October 20, 2014
 
 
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New HOWTO: The Linux Kernel HOWTO - page 4

Table of Contents

  • April 2, 2001
  3.  Important questions and their answers



  3.1.  What does the kernel do, anyway?


  The Unix kernel acts as a mediator for your programs and your
  hardware.  First, it does (or arranges for) the memory management for
  all of the running programs (processes), and makes sure that they all
  get a fair (or unfair, if you please) share of the processor's cycles.
  In addition, it provides a nice, fairly portable interface for
  programs to talk to your hardware.


  There is certainly more to the kernel's operation than this, but these
  basic functions are the most important to know.



  3.2.  Why would I want to upgrade my kernel?



  Newer kernels generally offer the ability to talk to more types of
  hardware (that is, they have more device drivers), they can have
  better process management, they can run faster than the older
  versions, they could be more stable than the older versions, and they
  fix silly bugs in the older versions. Most people upgrade kernels
  because they want the device drivers and the bug fixes.



  3.3.  What kind of hardware do the newer kernels support?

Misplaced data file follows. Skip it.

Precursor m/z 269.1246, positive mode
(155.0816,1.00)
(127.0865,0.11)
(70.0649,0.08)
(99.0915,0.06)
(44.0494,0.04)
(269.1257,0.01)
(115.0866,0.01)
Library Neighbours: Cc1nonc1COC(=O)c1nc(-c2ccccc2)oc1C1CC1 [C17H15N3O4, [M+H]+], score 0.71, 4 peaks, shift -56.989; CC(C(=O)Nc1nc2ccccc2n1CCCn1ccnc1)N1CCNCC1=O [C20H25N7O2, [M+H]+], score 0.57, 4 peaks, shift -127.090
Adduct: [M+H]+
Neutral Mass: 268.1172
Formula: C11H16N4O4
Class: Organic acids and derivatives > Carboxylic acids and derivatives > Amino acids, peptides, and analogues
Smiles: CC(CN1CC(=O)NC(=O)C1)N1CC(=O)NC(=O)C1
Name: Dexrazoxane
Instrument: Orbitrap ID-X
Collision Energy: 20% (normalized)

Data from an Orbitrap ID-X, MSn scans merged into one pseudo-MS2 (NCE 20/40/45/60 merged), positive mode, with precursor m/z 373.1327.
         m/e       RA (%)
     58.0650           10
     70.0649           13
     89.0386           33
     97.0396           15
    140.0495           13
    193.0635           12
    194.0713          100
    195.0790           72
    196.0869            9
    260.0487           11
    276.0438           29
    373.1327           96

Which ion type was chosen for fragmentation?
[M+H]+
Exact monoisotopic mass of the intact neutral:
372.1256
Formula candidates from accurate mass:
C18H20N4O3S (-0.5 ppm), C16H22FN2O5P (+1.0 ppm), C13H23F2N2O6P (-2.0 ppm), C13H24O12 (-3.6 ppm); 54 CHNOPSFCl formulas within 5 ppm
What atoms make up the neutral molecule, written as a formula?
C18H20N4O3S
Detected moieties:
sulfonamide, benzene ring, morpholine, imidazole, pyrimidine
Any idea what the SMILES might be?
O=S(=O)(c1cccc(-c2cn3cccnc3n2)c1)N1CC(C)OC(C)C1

See the Hardware-HOWTO. Alternatively, you can look at the `config.in'
  file in the linux source, or just find out when you try `make config'.
  This shows you all hardware supported by the standard kernel
  distribution, but not everything that linux supports; many common
  device drivers (such as the PCMCIA drivers and some tape drivers) are
  loadable modules maintained and distributed separately.



  3.4.  What version of gcc and libc do I need?


  Linus recommends a version of gcc in the README file included with the
  linux source. If you don't have this version, the documentation in the
  recommended version of gcc should tell you if you need to upgrade your
  libc.  This is not a difficult procedure, but it is important to
  follow the instructions.



  3.5.  What's a loadable module?


  These are pieces of kernel code which are not linked (included)
  directly in the kernel. One compiles them separately, and can insert
  and remove them into the running kernel at almost any time. Due to its
  flexibility, this is now the preferred way to code certain kernel
  features. Many popular device drivers, such as the PCMCIA drivers and
  the QIC-80/40 tape driver, are loadable modules.



  3.6.  How much disk space do I need?


  It depends on your particular system configuration. First, the
  compressed linux source is nearly 14 megabytes large at version 2.2.9.
  Many sites keep this even after unpacking.  Uncompressed and built
  with a moderate configuration, it takes up another 67 MB.



  3.7.  How long does it take?

  With newer machines, the compilation takes dramatically less time than
  older ones; an AMD K6-2/300 with a fast disk can do a 2.2.x kernel in
  about four minutes. As for old Pentiums, 486s, and 386s, if you plan
  to compile one, be prepared to wait, possibly hours, days..

  If this troubles you, and you happen to have a faster machine around
  to compile on, you can build on the fast machines (assuming you give
  it the right parameters, that your ulilities are up-to-date, and so
  on), and then transfer the kernel image to the slower machine.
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